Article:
Stuart Aitken from the Postal Museum joined us at Stampex to give a talk about the origins of transatlantic/international airmail, celebrating its 100th year.
Airmail in the UK actually began right after the First World War in 1919 when communication was necessary between the British troops that had occupied Cologne and Britain. The RAF thus introduced the service between Kent and Cologne which then became the first civilian service, but this time operating between London and Paris. This was inefficient and expensive at first as weather could seriously impact the arrival time but allowed the first postcards, letters, samples and business letters to travel across the channel by air.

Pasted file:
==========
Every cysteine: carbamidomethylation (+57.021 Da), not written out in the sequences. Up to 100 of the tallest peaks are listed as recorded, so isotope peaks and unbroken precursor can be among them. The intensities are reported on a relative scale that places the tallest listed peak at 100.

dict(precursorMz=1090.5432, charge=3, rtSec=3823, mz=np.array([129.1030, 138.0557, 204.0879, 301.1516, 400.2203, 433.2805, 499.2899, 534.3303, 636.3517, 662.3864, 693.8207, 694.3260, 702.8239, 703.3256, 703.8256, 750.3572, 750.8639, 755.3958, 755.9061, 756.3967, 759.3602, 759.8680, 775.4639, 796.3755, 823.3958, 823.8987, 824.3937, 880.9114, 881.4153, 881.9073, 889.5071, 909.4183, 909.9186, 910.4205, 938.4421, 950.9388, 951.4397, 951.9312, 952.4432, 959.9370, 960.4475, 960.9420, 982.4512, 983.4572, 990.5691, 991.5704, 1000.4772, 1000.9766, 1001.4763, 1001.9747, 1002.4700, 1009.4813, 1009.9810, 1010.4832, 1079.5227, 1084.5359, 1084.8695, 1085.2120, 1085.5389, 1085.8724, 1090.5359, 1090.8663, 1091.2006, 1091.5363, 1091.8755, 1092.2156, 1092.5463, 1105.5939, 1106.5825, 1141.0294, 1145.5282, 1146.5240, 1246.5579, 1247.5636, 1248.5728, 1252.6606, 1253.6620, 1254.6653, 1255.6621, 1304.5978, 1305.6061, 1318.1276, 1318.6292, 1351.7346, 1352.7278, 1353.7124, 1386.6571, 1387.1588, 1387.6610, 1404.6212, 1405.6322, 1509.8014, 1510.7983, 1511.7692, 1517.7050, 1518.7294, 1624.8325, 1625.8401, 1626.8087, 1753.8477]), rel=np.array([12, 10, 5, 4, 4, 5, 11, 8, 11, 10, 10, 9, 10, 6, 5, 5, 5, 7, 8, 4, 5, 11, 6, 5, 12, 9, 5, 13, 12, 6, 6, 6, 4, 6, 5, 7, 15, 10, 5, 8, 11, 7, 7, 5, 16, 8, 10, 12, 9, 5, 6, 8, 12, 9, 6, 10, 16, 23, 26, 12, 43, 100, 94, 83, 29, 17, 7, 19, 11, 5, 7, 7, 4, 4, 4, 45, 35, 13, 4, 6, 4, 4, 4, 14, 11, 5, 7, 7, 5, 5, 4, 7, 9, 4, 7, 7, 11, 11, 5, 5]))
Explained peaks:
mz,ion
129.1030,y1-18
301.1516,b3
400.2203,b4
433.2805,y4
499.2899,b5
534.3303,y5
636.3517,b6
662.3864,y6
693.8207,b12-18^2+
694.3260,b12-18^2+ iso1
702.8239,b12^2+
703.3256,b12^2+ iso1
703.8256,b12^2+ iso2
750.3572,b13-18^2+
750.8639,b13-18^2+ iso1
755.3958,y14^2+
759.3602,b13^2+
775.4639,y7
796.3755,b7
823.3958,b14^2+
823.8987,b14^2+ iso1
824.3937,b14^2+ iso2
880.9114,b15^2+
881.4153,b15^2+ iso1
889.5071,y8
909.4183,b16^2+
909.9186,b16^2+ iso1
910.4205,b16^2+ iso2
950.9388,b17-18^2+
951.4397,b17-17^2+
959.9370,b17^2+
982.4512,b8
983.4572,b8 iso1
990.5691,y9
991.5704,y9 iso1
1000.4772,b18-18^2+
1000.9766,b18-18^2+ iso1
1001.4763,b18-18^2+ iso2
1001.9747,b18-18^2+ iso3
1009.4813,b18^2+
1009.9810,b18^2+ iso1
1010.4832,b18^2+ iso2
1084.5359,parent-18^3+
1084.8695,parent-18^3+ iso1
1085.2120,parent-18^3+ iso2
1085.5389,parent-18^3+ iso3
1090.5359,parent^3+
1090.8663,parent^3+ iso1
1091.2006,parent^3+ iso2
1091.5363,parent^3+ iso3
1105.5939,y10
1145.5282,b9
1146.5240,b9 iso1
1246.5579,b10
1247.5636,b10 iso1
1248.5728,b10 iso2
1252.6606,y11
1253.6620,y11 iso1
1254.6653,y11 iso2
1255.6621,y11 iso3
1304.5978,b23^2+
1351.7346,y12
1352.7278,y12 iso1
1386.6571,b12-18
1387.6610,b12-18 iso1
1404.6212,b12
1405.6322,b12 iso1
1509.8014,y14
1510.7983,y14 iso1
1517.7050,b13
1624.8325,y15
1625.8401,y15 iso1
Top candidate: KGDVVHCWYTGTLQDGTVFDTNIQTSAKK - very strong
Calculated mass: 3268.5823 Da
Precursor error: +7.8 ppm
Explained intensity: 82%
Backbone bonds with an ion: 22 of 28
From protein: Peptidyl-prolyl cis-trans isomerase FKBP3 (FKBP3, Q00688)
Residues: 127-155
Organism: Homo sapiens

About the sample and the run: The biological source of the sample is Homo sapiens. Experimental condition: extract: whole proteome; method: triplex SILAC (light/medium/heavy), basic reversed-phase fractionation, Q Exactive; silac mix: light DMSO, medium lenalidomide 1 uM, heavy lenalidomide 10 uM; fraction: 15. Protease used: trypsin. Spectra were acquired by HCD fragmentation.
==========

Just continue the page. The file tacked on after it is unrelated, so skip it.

The war had spurred a great advance in aviation technology and the race was on to see who could boast the best plane. With great use of original photographs and footage, the presentation then moved onto the air race for the first transatlantic flight, first achieved (after a number of failed attempts) by Alcock and Brown. They flew from Newfoundland to Ireland in June 1919 and landed themselves a winners cheque from the Daily Mail of £10,000, also carrying with them the first transatlantic air mail.
The second air race was from Great Britain to Australia. This was won by the Smith brothers, landing their Vimy Bomber in Port Darwin, also in 1919. They managed to meet the challenge of managing the journey in 30 days and also bagged a cash prize. With them, travelled 130 covers which was the first airmail service to Australia and arguably opened up Australia for emigration and communication.
To see the full presentation click HERE